The western German city of Cologne has seen thousands march in a peaceful demonstration against xenophobia and right-wing extremism. The march comes amid worries of rising anti-immigration sentiment in Germany.
Around 15,000 people marched through Cologne on Sunday afternoon to promote tolerance and open-mindedness, under the motto: "You are Cologne - no Nazis here." The gathering was organized largely in reaction to a recent rise in demonstrations by right-wing groups within Germany.
Some groups, such as the PEGIDA movement, have organized angry protests in cities like Dresden and Düsseldorf to voice their fears over Islamic radicalism. PEGIDA specifically protests against the "Islamization" of Europe.
It also follows a suspected arson attack in Bavaria on buildings intended to house asylum seekers, which police suspect was the work of the far-right. German Chancellor Angela Merkel condemned that attack.
At the end of October, Cologne saw violent protests as self-proclaimed "hooligans" from rival football clubs and far-right groups held a protest against Islamists.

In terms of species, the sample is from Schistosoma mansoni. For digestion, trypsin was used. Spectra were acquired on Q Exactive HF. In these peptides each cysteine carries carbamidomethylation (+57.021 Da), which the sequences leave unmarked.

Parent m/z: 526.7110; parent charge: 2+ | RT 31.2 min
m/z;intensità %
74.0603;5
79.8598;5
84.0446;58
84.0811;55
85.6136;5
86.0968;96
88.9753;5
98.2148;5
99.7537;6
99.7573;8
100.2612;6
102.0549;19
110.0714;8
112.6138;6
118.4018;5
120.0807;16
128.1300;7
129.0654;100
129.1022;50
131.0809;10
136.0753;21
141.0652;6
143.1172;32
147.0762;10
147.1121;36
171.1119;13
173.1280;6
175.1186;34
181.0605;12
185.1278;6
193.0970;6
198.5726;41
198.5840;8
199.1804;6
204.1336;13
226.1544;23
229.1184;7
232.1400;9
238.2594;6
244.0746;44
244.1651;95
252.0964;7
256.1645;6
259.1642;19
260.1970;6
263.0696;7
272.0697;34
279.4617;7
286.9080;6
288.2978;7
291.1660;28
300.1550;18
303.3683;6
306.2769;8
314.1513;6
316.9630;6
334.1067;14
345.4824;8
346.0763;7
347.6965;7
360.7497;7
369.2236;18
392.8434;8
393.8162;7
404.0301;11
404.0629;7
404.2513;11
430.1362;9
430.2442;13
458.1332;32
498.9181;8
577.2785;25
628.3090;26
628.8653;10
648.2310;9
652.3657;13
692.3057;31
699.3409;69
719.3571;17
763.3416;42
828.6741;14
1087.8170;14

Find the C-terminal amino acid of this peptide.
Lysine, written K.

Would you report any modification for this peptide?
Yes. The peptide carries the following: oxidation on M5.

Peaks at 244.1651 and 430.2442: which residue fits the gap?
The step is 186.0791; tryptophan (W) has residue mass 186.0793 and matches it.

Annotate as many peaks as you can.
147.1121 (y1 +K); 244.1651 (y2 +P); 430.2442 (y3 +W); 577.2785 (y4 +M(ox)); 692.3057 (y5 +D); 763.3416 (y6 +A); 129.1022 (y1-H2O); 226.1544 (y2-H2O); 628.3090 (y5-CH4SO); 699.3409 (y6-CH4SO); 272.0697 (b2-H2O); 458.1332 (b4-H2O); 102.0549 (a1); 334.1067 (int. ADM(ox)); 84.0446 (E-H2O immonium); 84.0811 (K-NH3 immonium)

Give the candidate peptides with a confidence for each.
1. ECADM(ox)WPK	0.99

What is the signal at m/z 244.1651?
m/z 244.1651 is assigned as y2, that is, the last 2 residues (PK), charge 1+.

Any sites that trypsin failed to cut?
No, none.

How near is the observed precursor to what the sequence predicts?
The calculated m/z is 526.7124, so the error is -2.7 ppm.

Cologne Mayor Jürgen Roters said Sunday's march stood against those riots, and sent a message that the city was built on "peaceful co-existence."
"Islam is a peaceful religion," Roters told the crowd, which consisted of political parties, trade unions, church groups, Islamic organizations and football fans. But he added that the city wanted "nothing to do with Salafists," an extremist sect of Islam.
On Sunday, a media report said the German Federal Police Office (BKA) has observed a significant boost within the right-wing extremist scene. The report, by the Welt am Sonntag newspaper, quoted a confidential presentation by BKA President Holger Münch to federal and state interior minsters.
According to the report, it's estimated 22,000 people across Germany are right-wing extremists - and more than a quarter of those classified as neo-Nazis.
jr/jm (epd, dpa)